Battling sagging poll ratings and struggling to craft a narrative as to why voters should turn away from the Tories, Labour leader Sir Keir Starmer has reportedly called on an old face from New Labour: Lord Mandelson.
According to the Sunday Times, Starmer has turned to the man dubbed the “Prince of Darkness” for help moving beyond the Jeremy Corbyn years and broadening the party’s slumping electoral appeal.
The 67-year-old Mandelson has reportedly held online calls with Starmer and members of the shadow cabinet. Tony Blair’s former strategist is has offered advice on Brexit and how to woo big business, with the Labour leader seemingly set on crafting an “unashamedly pro-business agenda” and a commitment to individual prosperity and growth.
Mandelson, a former European trade commissioner, is one of Labour’s staunchest supporters of the free market, and once declared himself “intensely relaxed about people getting filthy rich as long as they pay their taxes.”
One shadow cabinet member involved in the meetings told the newspaper: “One of the challenges is that it has been such a long time since we have won an election. So some of the people in our top team have been speaking to some of those people like Peter who were there in 1997 and 2001 about what we need to do to win.”
Starmer also speaks regularly to Gordon Brown, the former prime minister, and Blair himself “a handful of times”, the paper reported. Starmer is also neighbours with Blair’s former spin doctor, Alastair Campbell.
Starmer’s ten-month honeymoon seems to be well and truly over, having hit a rocky patch after a difficult fortnight which has seen even his close allies question his aptitude for the top job, criticising the former director of public prosecutions as having “no politics”.
Criticism from the left grew more acute last week, when a leaked strategy document revealed that Starmer had been urged to focus on a new patriotic approach which would lean more heavily on the use of the Union Jack.
One senior party figure told the Sunday Times: “Starmer just isn’t very political. He spent too long doing a politically neutral job as director of public prosecutions and that has made him risk averse. He needs to be more ruthless and that starts with sacking half of his shadow cabinet.”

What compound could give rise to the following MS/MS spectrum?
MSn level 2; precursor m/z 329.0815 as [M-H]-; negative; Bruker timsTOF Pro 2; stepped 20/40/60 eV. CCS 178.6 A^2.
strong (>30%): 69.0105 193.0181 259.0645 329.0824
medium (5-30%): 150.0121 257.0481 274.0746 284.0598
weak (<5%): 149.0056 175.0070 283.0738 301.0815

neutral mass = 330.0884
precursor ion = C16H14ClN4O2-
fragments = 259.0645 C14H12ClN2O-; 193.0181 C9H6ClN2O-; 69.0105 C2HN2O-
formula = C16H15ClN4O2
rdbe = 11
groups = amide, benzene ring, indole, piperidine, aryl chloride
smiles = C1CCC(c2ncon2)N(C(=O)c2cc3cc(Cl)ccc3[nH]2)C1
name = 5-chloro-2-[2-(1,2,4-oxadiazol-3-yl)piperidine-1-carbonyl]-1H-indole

Another complained that Starmer is “overly-focused” on winning back Brexit-supporting ‘red wall’ seats in the north of England, which switched to Boris Johnson’s Tories in 2019. “Starmer should try to do what Blair did and be a leader for an entire country, but at the moment he is obsessing over a small number of seats and an even smaller number of voters who the party has identified might switch back,” the source said.
A new poll by Opinium finds the Tories at 42 per cent of the vote compared to Labour’s 37 per cent. Active disapproval of the government’s handling of the pandemic has also dropped by six points – with 45 per cent of the public now believing that the government is not doing a good job.
The vaccine rollout seems to be the biggest driver of Johnson’s rising approval ratings. Almost 14.6 million adults in the UK have received the first dose of a coronavirus vaccine, putting ministers on target to provide jabs to the 15 million people in the top four vaccine priority groups by Monday.
Almost two-thirds – 62 per cent – now approve of the vaccine rollout programme, with 45 per cent of those surveyed naming its management as the part of the Covid-19 response that the government has handled best.
On the economy, 38 per cent of the public trust Boris Johnson and Rishi Sunak, the chancellor, most to handle the country’s embattled finances ahead of next month’s Spring Budget, compared with 26 per cent for Starmer and Anneliese Dodds, the shadow chancellor.